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Columbia Missourian

Boone County candidates answer questions at League of Women Voters forum

July 24, 2008 | 11:27 p.m. CDT

COLUMBIA - Last night's Boone County candidates forum closed with an easy "softball" question from an audience member: If elected, would candidate Barbara Bishop be Boone County's first female assessor? Bishop responded first: "I would love to set history. I'm probably the first female candidate. So we're probably making history here tonight."

Incumbent Tom Schauwecker thought the answer was probably yes and then pointed out that the majority of county officials are already female, listing the many women he's worked with in his 19 years as assessor.

"I truly find them to be quite intelligent, quite delightful, and very competent and good to work with," he said.

Good answers - because the forum was sponsored by the League of Women Voters. More than 50 people filled the Friends Room at the Columbia Public Library, which co-sponsored the event along with KOPN. The station plans to broadcast the forum before the Aug. 5 primary election.

"The presidential race is on TV every day," League President Elaine Blodgett said. "These county races are the ones that really count. These are the people you call when something isn't right."

Pairs of candidates for the offices of assessor, Southern District commissioner and public administrator gave opening and closing statements and fielded questions from audience members. All are candidates on the Democratic primary ticket.

Mental health needs, regional transportation systems and satellite offices were brought up to county commissioner candidates Karen Miller and Sid Sullivan.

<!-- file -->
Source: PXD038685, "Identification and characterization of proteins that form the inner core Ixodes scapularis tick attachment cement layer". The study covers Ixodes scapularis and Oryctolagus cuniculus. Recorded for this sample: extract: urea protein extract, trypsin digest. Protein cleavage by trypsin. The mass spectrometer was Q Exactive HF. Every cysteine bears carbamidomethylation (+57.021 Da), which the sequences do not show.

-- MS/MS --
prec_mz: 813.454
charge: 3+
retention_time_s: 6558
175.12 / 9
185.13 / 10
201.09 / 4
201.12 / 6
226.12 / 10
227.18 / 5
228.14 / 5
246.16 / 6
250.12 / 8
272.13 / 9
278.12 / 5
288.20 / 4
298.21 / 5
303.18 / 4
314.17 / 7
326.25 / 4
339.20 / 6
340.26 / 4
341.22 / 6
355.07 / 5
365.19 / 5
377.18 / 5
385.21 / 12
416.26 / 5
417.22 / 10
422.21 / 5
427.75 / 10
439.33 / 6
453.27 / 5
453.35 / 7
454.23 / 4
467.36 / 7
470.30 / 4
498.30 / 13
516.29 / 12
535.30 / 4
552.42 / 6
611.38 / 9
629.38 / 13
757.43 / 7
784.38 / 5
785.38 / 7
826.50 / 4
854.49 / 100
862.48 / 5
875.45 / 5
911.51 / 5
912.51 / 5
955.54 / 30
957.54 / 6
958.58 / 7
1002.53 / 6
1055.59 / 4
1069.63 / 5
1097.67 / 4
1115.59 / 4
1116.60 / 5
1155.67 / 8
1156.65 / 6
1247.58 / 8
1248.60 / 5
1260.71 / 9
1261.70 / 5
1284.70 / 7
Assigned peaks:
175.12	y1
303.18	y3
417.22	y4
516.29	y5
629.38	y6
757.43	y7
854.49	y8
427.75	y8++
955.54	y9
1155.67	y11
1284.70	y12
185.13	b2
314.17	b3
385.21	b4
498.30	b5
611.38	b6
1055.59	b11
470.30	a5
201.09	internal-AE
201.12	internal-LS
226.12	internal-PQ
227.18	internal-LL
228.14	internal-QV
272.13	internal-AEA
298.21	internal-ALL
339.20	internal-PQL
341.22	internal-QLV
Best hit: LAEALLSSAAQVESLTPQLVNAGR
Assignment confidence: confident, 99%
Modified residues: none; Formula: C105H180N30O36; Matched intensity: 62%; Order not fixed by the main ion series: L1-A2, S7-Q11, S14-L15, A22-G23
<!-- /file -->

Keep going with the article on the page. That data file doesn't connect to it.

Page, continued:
Incumbent Miller spoke from her 16 years of experience as a commissioner. She cited her work with the Internet Technology department to put more government services online so people don't have to drive into Columbia.

Sullivan challenged Miller's leadership during her latest term, noting the purchase of buildings in Columbia for county use.

During the public administrator portion, Dan Dunham and Cathy Richards highlighted their respective strengths. Dunham, who has been an attorney for 28 years, made a case that the job would benefit from a public administrator who knows the law. "What guides you in every case is the court order," he said. "You have to know morally and legally the rights of the people you're dealing with."

Richards, an office manager for the county commission, said she would defer questions regarding the law to the probate attorney.

"The No. 1 priority is the people," she said. "The rest of the things come together."

During the assessor's portion, the two candidates debated the merits of the home sales-price questionnaires, which residents voluntarily fill out at the time of a home purchase. Bishop said she would like to see them eliminated because they can be unfair: Not all homeowners fill them out, and homeowners' responses can cause home appraisal values to increase.

Schauwecker said the questionnaire is an essential tool for accurate appraisals and the Missouri State Tax Commission would never allow any assessor to eliminate the questionnaire. Schauwecker drew chuckles from the audience when he noted that he never hears complaints from residents whose homes are appraised too low.

The League of Women Voters plans to sponsor two more forums in October before the general election.